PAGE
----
Teaser excerpt from Dan Abnett's PROSPERO BURNS

Dan Abnett's postponed Propero Burns is about to be released, and the folks at Black Library have provided this teaser extract. For more info about this title: Canada, USA, Europe.

There is another, longer excerpt on Abnett's official blog. Follow this link if you want to read it. There is also an audio excerpt available here.


There are no wolves on Fenris.

When the Upplander had been told this, years before, he’d laughed.

He had heard it from a venerated scholar and conservator, later celebrated iterator, called Kyril Sindermann.

The Upplander, not long graduated with distinction from the Universitariate of Sardis, had won a coveted place on an eight-month field mission to audit and preserve some of the arcane datacores of NeoAleksandrya, before sandstorms and scorching radiation squalls erased the precious ruins into the melancholy emptiness of the Nordafrik zone forever. This was many decades before the Upplander decided to go to Fenris, or call himself Ahmad Ibn Rustah. Back then he was twenty-five years old, and known to his friends as Kasper.

Sindermann learned his name early on. Sindermann wasn’t the project head. He had been sent in for a three week consult, but he was not afraid to get his hands dirty or to mix with the junior team members. He had an easy way with people. Names were important.

One evening, the team had fallen, according to their habit, into discussion over supper in the project’s base, a modular station overlooking the library ruins.

They were all exhausted. Everyone had been working inadvisably long shifts to get the mission accomplished.

No one wanted to see the precious digital memories that lingered in the ruins lost for all time.
So, everybody was sand-burned, and everybody was sleep deprived, and everybody had lost significant body mass to water debt. The nights should have been time for restorative rest, but they had found their dreams populated by the data-ghosts of NeoAleksandrya, talkative phantoms that would not let the living slumber undisturbed. So they stayed up to keep the phantoms out, and the nights became time for tired companionship and reflection as the ablative winds howled in over the radgrave of NeoAleksandrya and assaulted the station’s bolted storm shutters.

They talked about everything, just to stay awake. Sindermann, perhaps the greatest polymath the Upplander would ever have the honour of knowing in his long life, had a tireless tongue.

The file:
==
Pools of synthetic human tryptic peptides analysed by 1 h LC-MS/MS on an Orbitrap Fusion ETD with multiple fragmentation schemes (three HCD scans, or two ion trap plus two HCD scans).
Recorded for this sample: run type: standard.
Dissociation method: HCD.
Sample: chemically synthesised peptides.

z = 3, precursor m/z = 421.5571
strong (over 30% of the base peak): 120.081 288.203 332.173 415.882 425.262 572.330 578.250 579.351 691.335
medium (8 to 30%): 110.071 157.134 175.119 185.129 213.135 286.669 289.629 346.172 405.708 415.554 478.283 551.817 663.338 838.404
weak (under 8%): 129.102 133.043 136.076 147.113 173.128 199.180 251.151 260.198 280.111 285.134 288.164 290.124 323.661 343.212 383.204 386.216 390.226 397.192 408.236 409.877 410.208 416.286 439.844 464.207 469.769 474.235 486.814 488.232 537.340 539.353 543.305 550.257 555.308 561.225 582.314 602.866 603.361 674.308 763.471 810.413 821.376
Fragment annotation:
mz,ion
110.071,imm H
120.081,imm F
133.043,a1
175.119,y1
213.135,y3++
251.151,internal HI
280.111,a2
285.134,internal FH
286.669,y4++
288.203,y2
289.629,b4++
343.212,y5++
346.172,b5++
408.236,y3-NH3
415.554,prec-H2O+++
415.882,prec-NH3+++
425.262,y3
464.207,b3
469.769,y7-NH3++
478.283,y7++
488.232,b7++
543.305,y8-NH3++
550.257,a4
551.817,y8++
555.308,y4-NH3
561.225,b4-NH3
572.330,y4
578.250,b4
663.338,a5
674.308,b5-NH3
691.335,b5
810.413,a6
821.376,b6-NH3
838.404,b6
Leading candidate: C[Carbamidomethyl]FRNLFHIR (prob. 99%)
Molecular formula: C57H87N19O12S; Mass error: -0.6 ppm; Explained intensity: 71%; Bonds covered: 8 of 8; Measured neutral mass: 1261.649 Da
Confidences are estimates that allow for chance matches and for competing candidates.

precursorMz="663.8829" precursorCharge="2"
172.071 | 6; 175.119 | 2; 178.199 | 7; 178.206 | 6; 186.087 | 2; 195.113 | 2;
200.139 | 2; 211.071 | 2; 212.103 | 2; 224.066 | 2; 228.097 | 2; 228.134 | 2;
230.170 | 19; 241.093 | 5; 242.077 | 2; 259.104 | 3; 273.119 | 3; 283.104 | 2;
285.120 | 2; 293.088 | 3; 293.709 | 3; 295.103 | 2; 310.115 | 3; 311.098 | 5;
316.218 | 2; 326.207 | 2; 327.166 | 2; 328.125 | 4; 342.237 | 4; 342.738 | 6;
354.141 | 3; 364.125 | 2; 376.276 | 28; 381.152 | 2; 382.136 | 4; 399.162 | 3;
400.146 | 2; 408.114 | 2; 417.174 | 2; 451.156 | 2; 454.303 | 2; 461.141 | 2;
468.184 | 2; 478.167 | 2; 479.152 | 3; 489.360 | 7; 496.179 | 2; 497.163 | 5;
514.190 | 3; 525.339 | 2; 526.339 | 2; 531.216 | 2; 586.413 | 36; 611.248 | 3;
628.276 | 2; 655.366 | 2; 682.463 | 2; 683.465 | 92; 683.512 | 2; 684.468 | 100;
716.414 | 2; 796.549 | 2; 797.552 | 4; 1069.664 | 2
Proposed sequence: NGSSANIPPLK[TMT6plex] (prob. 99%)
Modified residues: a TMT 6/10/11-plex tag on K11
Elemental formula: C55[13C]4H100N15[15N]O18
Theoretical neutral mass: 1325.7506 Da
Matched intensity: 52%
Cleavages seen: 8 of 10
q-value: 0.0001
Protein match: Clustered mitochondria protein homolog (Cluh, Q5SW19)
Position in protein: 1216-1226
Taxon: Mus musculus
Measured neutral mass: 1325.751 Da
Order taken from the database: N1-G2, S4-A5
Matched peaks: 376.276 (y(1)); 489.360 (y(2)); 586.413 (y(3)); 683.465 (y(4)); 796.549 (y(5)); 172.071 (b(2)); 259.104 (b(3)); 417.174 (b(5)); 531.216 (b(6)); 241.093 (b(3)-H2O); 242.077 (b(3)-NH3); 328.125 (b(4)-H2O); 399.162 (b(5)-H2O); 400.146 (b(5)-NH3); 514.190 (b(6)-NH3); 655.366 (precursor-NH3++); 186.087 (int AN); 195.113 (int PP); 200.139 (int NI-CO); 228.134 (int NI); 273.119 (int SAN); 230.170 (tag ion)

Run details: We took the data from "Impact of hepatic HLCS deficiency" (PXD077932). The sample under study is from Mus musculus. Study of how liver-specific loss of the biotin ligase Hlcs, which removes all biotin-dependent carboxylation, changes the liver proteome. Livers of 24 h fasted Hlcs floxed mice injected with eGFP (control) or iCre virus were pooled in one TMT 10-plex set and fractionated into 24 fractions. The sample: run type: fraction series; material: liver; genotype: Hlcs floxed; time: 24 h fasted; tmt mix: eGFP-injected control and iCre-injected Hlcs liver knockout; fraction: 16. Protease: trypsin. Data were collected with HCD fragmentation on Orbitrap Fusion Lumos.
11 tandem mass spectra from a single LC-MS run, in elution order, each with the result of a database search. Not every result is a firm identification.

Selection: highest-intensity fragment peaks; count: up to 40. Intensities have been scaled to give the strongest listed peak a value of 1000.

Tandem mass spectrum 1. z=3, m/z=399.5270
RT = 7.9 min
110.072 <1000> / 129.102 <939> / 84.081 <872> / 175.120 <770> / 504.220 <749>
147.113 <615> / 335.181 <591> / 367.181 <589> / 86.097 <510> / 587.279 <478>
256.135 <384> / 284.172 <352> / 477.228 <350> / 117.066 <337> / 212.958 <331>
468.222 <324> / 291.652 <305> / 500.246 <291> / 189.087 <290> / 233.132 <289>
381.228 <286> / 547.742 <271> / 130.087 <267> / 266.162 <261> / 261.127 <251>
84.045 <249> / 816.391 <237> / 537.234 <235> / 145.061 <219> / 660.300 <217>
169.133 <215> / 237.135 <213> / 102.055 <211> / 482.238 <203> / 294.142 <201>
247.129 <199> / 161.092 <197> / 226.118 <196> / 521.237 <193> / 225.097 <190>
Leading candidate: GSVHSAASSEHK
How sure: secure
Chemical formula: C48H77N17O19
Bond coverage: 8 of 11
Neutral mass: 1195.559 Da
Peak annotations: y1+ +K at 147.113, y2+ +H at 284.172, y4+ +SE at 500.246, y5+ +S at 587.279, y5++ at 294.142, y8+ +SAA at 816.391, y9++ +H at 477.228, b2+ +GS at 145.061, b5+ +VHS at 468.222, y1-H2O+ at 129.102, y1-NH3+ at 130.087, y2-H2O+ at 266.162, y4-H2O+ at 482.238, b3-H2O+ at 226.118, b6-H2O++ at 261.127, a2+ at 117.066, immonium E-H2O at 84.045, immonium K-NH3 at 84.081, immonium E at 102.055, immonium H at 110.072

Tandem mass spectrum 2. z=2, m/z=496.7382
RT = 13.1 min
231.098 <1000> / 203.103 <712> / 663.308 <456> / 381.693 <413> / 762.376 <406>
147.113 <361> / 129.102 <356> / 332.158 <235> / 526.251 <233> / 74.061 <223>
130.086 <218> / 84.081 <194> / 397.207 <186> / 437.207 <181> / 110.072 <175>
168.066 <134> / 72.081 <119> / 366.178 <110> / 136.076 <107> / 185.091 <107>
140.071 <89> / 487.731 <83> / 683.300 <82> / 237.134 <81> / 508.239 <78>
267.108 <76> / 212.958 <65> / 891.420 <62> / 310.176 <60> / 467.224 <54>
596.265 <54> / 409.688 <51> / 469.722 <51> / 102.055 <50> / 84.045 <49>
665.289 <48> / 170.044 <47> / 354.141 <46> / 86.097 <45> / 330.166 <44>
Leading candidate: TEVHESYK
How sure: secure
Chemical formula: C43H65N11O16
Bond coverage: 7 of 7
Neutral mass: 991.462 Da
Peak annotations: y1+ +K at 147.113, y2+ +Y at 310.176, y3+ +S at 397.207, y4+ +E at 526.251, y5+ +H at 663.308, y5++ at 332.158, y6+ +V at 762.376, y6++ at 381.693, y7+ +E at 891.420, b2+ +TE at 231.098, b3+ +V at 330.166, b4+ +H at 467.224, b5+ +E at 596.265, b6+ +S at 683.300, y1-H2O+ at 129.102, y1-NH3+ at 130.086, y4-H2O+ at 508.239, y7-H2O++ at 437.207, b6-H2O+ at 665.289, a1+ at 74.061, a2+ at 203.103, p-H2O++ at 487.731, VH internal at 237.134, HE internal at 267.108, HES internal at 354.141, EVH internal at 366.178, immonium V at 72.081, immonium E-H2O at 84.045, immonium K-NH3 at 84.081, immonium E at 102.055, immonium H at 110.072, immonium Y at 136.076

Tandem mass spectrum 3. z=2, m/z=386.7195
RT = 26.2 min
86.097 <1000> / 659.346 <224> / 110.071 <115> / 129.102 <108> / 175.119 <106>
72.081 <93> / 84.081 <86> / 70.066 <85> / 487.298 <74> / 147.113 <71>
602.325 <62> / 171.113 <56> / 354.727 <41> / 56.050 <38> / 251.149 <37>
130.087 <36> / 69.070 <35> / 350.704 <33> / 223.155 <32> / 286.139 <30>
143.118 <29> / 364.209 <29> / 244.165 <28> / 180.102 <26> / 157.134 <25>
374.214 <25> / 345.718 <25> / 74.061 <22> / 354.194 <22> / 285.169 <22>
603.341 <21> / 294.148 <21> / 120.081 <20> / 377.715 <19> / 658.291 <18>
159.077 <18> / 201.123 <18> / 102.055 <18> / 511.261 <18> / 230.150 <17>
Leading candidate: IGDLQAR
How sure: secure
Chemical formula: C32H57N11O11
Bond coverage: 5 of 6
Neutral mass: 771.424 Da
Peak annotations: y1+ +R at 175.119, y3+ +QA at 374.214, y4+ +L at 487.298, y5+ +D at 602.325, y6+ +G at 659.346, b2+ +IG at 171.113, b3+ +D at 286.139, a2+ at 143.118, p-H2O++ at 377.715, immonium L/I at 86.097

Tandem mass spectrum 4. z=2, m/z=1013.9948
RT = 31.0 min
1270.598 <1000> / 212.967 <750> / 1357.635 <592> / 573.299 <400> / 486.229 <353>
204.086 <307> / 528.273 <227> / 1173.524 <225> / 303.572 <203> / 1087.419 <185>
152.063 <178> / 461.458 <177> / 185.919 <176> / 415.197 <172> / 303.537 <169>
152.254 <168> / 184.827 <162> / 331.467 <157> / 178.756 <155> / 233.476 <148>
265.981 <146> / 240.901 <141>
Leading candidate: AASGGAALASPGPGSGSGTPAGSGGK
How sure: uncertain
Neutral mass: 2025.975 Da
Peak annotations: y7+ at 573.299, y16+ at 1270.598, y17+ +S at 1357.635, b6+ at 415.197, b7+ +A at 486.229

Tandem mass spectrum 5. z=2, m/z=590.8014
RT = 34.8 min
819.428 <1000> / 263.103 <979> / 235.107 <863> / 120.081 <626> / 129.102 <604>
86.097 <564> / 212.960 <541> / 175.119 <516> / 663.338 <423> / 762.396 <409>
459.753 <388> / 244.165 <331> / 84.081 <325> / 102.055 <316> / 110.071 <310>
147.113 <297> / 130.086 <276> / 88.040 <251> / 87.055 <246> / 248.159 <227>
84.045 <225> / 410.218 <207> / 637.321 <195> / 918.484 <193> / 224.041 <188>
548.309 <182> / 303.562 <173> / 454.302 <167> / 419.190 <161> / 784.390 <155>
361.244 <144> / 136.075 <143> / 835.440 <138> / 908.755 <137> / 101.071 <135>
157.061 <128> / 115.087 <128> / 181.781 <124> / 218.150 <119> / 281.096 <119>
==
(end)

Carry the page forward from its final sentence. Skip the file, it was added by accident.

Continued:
The older team members talked about the various places they had visited in the courses of their careers, and the younger members talked of places they still wanted or hoped to visit. This led, inevitably, to the concoction of an ultimate wish list, a dream itinerary of the places in creation that any scholar, historian or remembrancer would give great wealth or a body part just to glimpse. It was a list of the universe’s secret places, its remote wonders, its enigmatic corners, its rumoured sites and mythical locales. Fenris was one such. Ironically, given what the Upplander would witness towards the end of one of his lives, Tizca was another.

Sindermann, though even then a man of great age and experience, had not been to Fenris himself. The number of outsiders who had ever gone to Fenris was alarmingly small. But then, as Sindermann put it, Fenris did not welcome visitors, nor was it a gracious host.

Thanks to its extreme conditions, even a well prepared man might be lucky to survive a few hours on its open surface.

‘Still,’ he had said to them, ‘think of all that ice.’

It had sometimes reached forty degrees in the station at night, at least that when the climate control centre packed up. They had all groaned at Sindermann’s tormenting words.

Then, apropos of nothing in particular, Sindermann made the remark about the wolves, a remark that had been passed to him down such a long relay of other travellers and historians, its provenance was obscure.

‘There are no wolves on Fenris,’ he had said.

The Upplander had smiled, expecting some droll witticism to follow. His smile had covered the shiver he had felt.

‘Except, of course… for the wolves, ser?’ he had replied.

‘Exactly, Kasper,’ the old man said.

Shortly afterwards, the subject had changed, and the remark had been forgotten.

1 commentaires:

Ted Cross said...

Ugh! With a cover like that I wouldn't even check out the blurb. Autoreject.